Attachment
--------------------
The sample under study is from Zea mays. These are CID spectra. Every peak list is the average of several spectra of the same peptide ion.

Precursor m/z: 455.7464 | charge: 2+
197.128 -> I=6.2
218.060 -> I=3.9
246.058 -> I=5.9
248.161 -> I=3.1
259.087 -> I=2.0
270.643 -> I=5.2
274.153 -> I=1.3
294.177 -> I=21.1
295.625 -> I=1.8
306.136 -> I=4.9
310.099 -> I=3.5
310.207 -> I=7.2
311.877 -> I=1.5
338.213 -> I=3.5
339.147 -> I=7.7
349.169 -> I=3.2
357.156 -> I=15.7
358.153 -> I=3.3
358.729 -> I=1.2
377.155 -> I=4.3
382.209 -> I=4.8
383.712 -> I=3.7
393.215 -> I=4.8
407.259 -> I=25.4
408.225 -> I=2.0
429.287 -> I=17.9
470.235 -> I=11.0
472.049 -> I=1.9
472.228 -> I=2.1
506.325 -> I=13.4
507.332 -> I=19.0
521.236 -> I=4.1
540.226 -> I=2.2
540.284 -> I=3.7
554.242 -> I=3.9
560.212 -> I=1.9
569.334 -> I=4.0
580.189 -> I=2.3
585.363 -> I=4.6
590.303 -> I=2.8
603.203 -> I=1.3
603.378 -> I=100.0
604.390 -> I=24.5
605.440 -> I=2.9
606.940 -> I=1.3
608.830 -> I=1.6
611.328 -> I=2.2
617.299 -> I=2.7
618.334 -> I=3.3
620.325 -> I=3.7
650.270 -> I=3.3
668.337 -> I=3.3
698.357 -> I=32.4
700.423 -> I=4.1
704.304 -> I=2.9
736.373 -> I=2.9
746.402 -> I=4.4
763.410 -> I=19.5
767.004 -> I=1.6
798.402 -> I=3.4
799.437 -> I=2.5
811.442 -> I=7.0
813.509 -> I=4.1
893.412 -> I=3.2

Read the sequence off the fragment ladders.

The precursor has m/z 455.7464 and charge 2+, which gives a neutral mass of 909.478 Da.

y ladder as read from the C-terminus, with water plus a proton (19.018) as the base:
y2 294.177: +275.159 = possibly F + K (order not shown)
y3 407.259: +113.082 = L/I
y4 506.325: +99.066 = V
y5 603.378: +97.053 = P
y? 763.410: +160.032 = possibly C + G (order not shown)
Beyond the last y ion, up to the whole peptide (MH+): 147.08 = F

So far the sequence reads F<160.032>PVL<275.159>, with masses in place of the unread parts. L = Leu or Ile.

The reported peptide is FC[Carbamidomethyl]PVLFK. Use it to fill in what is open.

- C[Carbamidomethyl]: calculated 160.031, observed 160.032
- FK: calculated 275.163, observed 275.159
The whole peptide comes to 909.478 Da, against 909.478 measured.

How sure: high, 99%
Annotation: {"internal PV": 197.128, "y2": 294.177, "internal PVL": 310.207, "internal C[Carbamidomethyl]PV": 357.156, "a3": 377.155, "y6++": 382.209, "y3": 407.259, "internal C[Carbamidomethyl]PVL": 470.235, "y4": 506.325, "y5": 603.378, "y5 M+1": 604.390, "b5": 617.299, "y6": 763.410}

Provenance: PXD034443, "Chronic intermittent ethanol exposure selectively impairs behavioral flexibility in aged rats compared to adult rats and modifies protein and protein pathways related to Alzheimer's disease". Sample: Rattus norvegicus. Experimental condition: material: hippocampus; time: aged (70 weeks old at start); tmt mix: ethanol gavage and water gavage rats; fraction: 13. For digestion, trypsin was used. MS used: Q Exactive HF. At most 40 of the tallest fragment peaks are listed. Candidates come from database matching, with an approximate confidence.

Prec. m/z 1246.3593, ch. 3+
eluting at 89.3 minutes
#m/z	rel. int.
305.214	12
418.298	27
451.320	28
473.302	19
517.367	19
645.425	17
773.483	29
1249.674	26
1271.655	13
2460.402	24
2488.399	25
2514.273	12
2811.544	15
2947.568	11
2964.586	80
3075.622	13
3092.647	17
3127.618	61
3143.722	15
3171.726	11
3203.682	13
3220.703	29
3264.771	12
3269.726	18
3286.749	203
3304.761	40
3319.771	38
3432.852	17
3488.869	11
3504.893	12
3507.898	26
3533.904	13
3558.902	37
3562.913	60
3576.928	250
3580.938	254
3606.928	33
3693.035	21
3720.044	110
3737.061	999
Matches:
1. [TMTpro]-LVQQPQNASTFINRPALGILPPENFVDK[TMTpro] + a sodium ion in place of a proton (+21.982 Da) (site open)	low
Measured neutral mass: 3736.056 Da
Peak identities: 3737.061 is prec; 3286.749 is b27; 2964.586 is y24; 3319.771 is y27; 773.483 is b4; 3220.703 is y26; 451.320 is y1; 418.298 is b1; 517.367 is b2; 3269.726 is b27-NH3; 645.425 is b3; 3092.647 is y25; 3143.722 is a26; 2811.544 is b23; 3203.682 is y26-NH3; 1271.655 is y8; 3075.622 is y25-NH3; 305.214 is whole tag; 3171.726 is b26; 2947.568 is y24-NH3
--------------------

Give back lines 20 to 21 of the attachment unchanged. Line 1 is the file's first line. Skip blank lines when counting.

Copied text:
358.153 -> I=3.3
358.729 -> I=1.2